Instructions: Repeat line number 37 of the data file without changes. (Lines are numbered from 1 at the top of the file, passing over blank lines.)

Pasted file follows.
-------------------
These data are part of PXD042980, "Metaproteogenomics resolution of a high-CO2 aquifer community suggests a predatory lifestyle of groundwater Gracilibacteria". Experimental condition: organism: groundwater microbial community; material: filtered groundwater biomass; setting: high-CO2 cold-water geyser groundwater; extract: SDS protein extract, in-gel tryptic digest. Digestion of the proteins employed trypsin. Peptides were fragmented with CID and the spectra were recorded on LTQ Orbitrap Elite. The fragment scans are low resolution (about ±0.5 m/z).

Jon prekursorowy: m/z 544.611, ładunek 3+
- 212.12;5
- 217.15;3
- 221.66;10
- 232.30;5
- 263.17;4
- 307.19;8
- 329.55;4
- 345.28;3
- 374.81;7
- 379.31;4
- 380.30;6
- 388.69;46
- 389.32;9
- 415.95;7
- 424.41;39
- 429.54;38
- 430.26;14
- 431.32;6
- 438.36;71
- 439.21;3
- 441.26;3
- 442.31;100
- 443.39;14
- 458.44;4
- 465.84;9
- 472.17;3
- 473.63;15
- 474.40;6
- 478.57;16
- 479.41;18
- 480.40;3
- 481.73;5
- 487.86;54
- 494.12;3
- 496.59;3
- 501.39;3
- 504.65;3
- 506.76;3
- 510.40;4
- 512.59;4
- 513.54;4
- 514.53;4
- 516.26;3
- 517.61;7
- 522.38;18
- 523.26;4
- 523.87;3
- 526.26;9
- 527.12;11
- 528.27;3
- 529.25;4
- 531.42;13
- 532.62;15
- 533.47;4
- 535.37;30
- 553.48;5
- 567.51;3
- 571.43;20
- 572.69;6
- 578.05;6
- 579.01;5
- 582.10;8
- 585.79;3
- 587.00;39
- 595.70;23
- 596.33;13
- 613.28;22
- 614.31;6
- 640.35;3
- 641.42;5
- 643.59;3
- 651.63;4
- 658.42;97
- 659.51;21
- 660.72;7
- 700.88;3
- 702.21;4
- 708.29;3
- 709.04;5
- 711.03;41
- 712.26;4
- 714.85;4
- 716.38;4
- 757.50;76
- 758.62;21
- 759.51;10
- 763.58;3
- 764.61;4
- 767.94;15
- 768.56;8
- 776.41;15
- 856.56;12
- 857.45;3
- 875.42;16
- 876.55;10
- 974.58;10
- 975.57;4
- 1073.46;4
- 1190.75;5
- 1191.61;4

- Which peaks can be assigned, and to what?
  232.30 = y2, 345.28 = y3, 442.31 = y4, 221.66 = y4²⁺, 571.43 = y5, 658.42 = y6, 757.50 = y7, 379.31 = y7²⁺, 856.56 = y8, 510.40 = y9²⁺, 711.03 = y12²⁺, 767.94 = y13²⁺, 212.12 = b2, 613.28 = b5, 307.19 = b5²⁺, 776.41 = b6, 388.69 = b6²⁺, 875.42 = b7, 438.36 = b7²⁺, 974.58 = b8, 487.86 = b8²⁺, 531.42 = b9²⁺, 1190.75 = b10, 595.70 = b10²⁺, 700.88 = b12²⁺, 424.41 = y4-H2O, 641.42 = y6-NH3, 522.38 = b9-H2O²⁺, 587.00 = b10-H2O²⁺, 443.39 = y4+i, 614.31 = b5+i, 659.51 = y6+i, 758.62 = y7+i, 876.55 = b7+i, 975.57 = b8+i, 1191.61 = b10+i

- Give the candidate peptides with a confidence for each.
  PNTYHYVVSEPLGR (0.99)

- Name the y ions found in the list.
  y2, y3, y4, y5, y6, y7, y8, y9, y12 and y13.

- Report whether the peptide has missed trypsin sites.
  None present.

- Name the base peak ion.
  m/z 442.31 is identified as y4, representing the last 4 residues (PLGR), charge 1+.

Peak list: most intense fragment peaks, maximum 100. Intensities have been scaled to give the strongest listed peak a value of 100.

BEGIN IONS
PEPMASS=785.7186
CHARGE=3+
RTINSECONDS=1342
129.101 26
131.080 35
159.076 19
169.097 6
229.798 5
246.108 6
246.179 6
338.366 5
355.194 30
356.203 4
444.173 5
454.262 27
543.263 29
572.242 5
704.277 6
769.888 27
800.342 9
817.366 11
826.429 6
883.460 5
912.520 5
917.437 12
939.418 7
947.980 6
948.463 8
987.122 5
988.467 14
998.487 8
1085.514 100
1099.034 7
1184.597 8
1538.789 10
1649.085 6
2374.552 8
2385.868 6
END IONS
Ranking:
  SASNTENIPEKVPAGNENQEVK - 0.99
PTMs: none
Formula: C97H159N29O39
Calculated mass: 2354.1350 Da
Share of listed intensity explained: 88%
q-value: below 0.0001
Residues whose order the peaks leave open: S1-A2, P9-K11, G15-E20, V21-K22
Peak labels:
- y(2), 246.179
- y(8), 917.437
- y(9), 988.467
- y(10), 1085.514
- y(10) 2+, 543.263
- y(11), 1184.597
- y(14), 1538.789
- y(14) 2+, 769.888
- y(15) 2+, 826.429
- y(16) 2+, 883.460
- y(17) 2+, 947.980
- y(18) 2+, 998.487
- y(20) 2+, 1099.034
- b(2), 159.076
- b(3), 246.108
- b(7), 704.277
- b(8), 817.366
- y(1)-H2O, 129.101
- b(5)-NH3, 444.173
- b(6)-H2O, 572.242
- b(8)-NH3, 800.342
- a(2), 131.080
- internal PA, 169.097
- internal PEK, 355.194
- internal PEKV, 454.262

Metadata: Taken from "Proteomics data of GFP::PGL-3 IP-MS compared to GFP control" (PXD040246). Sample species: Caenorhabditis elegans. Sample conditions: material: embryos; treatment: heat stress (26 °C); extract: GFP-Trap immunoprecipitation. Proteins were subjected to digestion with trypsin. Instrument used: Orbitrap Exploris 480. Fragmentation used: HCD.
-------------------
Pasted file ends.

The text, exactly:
- 496.59;3